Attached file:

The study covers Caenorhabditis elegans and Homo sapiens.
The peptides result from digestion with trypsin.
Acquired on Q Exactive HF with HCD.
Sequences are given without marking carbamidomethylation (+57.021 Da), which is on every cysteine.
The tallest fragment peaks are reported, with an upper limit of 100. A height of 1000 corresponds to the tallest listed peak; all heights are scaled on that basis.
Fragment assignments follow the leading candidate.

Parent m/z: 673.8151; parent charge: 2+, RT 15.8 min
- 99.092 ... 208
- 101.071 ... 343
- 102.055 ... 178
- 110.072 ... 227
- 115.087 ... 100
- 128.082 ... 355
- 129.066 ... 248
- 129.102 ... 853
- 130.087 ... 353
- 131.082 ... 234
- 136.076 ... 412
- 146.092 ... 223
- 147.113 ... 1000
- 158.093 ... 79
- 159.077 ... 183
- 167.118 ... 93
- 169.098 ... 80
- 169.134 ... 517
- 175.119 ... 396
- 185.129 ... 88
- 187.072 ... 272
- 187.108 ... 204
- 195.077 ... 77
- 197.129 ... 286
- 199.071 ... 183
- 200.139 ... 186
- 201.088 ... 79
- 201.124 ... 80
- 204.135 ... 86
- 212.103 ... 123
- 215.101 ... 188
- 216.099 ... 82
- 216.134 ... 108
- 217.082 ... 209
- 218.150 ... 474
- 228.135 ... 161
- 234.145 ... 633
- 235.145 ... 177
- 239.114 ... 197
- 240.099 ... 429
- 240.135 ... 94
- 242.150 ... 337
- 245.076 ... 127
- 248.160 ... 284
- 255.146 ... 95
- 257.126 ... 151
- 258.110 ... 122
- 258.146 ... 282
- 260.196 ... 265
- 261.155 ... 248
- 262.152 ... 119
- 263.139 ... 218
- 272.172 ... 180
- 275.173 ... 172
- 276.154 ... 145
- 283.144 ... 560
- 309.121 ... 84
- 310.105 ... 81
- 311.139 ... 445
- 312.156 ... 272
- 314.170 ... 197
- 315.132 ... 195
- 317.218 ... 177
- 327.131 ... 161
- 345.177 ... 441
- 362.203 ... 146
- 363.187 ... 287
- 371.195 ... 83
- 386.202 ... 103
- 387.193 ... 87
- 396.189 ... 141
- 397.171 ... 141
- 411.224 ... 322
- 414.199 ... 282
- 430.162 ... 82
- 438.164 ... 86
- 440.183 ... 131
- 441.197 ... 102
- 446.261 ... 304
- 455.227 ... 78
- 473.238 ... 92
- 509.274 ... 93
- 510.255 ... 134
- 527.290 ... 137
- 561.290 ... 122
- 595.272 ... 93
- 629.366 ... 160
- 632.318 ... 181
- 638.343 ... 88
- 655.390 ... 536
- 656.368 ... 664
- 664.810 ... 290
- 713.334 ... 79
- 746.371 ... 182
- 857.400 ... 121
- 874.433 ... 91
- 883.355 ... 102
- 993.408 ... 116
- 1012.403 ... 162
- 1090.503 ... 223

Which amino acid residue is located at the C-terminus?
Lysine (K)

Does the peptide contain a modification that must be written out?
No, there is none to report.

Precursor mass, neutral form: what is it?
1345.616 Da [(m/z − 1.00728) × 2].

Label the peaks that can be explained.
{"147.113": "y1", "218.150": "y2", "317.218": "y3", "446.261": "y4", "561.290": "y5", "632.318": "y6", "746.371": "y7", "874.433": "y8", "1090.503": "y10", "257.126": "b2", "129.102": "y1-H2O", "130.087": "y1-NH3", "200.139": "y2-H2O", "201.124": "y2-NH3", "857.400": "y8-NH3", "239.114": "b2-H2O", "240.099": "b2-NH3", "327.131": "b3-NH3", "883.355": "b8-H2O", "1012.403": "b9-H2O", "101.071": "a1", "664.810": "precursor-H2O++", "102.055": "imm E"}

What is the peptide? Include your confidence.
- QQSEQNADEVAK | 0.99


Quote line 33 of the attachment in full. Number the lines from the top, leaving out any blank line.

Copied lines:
- 200.139 ... 186